Beyond the Cape! Comics and Contemporary Art
Why call this new museum exhibition Beyond the Cape!? Compared to so many other exhibitions around the world about comic books, this original and unconventional take soars well beyond just superheroes. Beyond the Cape! Comics and Contemporary Art shows how some of the most currently sought-after contemporary artists are influenced by graphic novels and comic books. The artworks in this pioneering show take viewers on a deeper dive into adult realms, tackling some of today’s thorniest issues: divisiveness, racial prejudice, feminism, planetary climate Armageddon, and LGBTQ rights.
Grouped together for the first time in this new way, markedly different from other shows about comics, the exhibition includes prominent superstars such as: Kumasi J. Barnett, George Condo, Renee Cox, Liz Craft, Kota Ezawa, Eric Fertman, Chitra Ganesh, Mark Thomas Gibson, Trenton Doyle Hancock, Christian Marclay, Kerry James Marshall, Takashi Murakami, Elizabeth Murray, Yoshitomo Nara, Joyce Pensato, Raymond Pettibon, Peter Saul, Kenny Scharf, William T. Wiley, and Michael Zansky. Some of the most acclaimed underground comic book artists are also front-and-center, including: R. Crumb, Aline Kominsky-Crumb, Mimi Pond, and the Hairy Who artists Gladys Nilsson, Jim Nutt, and Karl Wirsum, among others.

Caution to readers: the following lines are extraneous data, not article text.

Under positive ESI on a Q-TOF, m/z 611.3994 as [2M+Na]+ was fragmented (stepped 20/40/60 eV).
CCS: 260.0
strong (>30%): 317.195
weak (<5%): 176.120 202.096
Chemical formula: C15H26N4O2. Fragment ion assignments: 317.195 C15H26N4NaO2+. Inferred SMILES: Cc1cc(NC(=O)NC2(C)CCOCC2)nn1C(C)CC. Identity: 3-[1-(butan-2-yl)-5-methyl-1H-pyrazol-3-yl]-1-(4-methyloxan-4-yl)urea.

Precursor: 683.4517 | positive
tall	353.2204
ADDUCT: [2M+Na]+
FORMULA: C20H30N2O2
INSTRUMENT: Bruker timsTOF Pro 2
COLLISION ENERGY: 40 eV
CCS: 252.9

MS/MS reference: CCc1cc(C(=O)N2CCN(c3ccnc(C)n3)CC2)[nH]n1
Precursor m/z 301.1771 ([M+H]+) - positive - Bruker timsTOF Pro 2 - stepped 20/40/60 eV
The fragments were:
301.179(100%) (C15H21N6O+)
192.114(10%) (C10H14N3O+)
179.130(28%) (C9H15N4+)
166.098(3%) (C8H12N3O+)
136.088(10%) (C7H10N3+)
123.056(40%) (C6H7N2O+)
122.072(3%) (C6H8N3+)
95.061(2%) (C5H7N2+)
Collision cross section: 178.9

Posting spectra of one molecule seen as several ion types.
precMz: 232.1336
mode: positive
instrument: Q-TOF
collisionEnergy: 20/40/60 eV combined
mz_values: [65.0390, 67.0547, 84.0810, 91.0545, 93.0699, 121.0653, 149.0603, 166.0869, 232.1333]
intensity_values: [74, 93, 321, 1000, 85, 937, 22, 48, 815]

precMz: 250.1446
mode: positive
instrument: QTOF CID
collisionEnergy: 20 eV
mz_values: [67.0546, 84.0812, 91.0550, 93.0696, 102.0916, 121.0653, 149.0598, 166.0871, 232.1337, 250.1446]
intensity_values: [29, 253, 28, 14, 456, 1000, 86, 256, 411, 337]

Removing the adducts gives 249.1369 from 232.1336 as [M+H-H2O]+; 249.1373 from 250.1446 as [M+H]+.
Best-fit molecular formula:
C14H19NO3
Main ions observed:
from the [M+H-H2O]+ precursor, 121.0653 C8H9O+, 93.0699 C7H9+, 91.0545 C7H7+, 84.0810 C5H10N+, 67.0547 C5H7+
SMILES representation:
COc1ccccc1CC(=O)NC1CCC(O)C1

Beyond the Cape! is the headline show for the museum’s new season, featuring video, photography, sculpture, prints, drawings, and tapestries. Rare comics will also be shown, as well as a series of contemporary animation coupled with remarkable historic cartoons from the early 1900s that are rarely seen. This exhibition is curated by Kathleen Goncharov, who recruited as her ‘muse’ Calvin Reid, the Senior News Editor at Publishers Weekly and a leading expert in the field of comics. Reid was one of the first critics to recognize comics as a literary form for adults, and is organizing an extensive reading room where the public can comfortably lounge and enjoy reading graphic novels and comics (some from his own private library).